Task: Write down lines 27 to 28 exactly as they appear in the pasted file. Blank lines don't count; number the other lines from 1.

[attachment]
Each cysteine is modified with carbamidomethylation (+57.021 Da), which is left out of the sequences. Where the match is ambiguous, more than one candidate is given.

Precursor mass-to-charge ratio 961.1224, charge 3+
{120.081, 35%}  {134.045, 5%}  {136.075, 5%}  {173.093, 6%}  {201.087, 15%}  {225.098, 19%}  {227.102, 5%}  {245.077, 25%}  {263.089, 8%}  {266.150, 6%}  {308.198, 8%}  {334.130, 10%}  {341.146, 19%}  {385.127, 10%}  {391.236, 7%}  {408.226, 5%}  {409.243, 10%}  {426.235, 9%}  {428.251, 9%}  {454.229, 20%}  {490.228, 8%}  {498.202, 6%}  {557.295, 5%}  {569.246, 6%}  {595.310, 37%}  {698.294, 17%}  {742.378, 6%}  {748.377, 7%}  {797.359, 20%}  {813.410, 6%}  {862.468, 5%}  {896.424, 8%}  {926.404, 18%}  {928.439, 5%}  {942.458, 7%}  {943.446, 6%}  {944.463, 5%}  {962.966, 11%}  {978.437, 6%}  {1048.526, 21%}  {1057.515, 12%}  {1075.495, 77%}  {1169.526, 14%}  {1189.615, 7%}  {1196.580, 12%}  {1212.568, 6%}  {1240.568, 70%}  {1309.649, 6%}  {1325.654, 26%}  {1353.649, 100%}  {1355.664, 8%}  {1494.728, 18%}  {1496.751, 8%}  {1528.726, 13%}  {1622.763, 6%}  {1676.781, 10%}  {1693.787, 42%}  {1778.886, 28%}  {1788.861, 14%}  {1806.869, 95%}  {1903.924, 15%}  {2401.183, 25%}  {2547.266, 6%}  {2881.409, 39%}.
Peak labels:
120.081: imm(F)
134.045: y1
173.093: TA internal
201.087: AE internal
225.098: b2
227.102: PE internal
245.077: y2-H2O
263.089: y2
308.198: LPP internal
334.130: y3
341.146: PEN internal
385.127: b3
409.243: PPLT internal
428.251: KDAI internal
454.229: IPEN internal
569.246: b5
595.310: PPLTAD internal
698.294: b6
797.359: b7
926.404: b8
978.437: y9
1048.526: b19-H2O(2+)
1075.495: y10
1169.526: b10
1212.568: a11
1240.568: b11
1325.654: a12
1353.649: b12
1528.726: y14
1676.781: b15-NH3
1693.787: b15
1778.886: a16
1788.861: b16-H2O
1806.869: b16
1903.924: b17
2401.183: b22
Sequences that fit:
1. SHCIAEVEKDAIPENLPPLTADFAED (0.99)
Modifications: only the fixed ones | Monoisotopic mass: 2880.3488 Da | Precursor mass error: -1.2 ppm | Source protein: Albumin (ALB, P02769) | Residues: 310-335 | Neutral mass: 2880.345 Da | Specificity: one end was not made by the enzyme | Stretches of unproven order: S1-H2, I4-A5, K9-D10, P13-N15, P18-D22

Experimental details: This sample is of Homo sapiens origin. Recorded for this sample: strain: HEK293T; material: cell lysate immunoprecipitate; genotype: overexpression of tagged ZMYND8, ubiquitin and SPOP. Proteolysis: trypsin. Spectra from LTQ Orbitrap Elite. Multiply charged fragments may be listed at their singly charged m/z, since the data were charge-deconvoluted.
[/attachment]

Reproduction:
1075.495: y10
1169.526: b10